Dickman: Decriminalize Dorm Socialization
The College’s COVID-19 restrictions have hurt freshmen seeking community at Dartmouth.
This fall has seen an unknown number of students, many of them ’24s, sent home for violating the College’s COVID-19 restrictions — most commonly, it seems, the limit on the number of students allowed in dorm rooms. Several students have testified to their experiences, recounting that their floors have been almost entirely cleared of people — some all at once, and some over the course of the term. The College’s rules on gathering limits leave ’24s between a rock and a hard place: To obey the strict rules, students must sacrifice their social and mental well-being. Amid this dilemma, it is clear that the students are not failing the administration — the administration is failing its students.
This fall is the ’24s’ first term on campus; they are strangers to Dartmouth and to each other. Socializing is crucial to their mental health and sense of belonging at Dartmouth. The College’s restrictions on gatherings may be realistic for upperclassmen who already have made friends and constructed a life in Hanover, but they are harmful for students who are seeking to meet new people and form new relationships. The administration has prohibited students from gathering in groups of larger than nine and from having anyone from outside their dorm inside their rooms. While the College has technically now amended its policy to permit as many people as social distancing will allow, the size of most dorm rooms means that this still yields space for only one guest. These circumstances not only severely dampen ’24’s ability to meet their peers and make friends, but create a culture of division and exclusion.
While upperclassmen and other onlookers may see freshmen as irresponsible and immature for breaking the rules, I would contend that asking ’24s to maintain such social isolation is not at all a matter of responsibility or maturity. Rather, the College’s policies demand freshmen to unnecessarily sacrifice their social and emotional well-being. It is an ask that runs contrary to human nature. As temperatures drop and spending time outside or in tents becomes a less viable option, students are essentially forced to limit their socialization to only one-on-one interactions and only with people from their own dorms. This presents the dilemma: make new friends and develop relationships — be human — or follow the College’s COVID-19 policies. The administration’s choice to harshly punish freshmen for slipping up in an environment that has rendered human interaction and following the rules mutually exclusive is absurd.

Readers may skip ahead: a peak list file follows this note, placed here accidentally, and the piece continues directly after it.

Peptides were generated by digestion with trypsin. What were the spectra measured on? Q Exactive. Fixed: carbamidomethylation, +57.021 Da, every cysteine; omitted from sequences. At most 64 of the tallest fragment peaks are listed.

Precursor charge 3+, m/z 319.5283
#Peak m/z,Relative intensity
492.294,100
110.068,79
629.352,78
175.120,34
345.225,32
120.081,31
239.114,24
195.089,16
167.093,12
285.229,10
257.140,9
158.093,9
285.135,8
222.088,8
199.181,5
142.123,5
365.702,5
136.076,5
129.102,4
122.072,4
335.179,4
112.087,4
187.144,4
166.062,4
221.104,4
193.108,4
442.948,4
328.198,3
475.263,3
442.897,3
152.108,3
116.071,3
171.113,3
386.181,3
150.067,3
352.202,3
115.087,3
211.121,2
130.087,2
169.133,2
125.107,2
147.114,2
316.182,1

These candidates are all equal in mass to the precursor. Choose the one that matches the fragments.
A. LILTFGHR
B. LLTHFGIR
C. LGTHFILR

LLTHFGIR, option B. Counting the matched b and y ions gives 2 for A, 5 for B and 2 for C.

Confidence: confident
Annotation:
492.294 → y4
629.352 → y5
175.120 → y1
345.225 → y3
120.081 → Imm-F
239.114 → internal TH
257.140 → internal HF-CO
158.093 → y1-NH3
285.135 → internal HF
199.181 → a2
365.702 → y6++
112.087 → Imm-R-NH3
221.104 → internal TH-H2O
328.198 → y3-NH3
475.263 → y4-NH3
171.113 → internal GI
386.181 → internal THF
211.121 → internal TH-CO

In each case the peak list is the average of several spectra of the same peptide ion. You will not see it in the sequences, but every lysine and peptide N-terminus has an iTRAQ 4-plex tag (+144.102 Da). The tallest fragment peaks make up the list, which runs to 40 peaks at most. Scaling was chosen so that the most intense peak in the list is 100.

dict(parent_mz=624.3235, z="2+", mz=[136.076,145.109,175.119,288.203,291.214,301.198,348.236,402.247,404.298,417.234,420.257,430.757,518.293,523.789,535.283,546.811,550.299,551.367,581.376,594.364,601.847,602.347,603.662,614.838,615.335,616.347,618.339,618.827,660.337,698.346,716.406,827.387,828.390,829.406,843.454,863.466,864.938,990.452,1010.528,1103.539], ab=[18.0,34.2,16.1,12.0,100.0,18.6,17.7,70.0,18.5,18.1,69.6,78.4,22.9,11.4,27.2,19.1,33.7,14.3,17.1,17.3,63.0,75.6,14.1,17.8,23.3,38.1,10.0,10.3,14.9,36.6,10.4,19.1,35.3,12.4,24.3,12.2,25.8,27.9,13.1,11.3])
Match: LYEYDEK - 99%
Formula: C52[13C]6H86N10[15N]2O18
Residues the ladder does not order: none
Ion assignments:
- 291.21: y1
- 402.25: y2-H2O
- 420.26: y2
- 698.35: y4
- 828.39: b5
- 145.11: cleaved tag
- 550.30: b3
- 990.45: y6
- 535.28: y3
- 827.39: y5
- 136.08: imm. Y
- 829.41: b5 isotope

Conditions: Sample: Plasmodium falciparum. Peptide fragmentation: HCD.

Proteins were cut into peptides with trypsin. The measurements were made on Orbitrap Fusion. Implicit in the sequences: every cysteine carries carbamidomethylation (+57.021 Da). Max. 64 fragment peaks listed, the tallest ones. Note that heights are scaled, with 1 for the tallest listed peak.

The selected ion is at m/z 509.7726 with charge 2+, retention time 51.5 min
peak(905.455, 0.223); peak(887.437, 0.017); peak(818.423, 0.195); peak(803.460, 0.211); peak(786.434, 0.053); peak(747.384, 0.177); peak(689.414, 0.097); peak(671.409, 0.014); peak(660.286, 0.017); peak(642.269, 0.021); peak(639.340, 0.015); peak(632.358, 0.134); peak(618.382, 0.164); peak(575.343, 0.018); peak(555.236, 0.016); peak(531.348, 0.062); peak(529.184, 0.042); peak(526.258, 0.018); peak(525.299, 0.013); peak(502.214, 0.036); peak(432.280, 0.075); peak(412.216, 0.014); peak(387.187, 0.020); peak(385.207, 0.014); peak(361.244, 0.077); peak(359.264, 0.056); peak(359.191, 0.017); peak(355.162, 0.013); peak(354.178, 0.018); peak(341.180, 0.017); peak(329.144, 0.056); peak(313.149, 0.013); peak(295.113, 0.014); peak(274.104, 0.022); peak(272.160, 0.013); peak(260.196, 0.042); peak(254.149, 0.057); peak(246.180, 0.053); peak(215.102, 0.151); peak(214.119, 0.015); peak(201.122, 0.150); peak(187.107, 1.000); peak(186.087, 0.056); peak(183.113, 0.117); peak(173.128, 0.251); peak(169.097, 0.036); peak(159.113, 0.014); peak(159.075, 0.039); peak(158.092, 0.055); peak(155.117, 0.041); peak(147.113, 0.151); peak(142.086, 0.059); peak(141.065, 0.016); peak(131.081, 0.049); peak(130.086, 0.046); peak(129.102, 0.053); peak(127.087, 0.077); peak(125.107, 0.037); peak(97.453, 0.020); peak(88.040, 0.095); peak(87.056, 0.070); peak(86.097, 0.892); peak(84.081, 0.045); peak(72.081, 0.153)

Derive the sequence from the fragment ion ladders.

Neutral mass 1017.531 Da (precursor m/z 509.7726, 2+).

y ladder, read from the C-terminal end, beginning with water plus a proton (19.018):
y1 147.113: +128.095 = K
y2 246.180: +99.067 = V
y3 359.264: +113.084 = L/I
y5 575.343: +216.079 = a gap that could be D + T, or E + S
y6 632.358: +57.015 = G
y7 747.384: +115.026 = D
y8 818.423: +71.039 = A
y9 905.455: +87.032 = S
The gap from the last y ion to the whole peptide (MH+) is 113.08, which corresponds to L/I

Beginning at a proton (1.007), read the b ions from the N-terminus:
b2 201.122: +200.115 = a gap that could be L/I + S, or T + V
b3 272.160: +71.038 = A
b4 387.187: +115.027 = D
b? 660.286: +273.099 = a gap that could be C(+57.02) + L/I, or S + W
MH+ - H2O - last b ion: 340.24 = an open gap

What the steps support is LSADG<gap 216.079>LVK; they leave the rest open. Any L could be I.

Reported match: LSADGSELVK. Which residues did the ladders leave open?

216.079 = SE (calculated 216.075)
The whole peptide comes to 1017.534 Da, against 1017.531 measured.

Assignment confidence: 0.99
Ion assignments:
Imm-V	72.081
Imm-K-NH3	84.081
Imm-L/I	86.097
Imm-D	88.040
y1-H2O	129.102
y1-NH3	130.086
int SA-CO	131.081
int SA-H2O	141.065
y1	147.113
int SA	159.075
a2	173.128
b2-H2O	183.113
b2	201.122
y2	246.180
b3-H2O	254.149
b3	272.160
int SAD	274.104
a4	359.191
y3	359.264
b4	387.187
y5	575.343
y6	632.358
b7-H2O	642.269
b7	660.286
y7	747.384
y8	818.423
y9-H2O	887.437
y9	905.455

In fact, the administration’s strictness is working against them. This past weekend, reports emerged of dozens of students attending large parties off campus. These students’ actions can be seen as a symptom of the administration’s stringent rules placed on on-campus socialization. If the administration let students gather in dorms, or in other indoor locations, students would be less likely to go off campus and retreat outside of the College’s heavily-monitored bubble of COVID-19 monitoring.
The College’s continued revocation of students’ on-campus privileges is disheartening; the fact that the same students whom the College hand-selected for their intelligence and commitment to education are being sent home in droves should serve as a sign that the problem is with the policy, not with the people. The administration is clearly not supporting its students.
Yes, we all signed a contract when we decided to come to campus. But the fact that the College hangs that contract over our heads as a constant threat is abusive and unnecessary, especially considering that just one student currently has COVID-19. What was the purpose of working so hard to build a bubble on campus, if not to allow the students in it to move around with a modicum of freedom? The administration must adjust its policy to decriminalize dorm socialization, allow friends to enter each other’s dorms and state an official number of people allowed in a room to clear up the unease that comes with the current restrictions. In addition, the College must implement a warning system, or a progression of disciplinary actions for students to face if they break social distancing rules (meeting with a dean and then probation, for example), rather than immediately sending students home for their entire freshmen year.
For the sake of morale, for the sake of mental health and for the sake of building a community to which the ’24s, especially those sent home, will want to return, something must be done. Demanding social isolation from freshmen attempting to meet new friends and build a community at Dartmouth has proven unwarranted as a public health measure, unrealistic in practice and detrimental to both students and the College.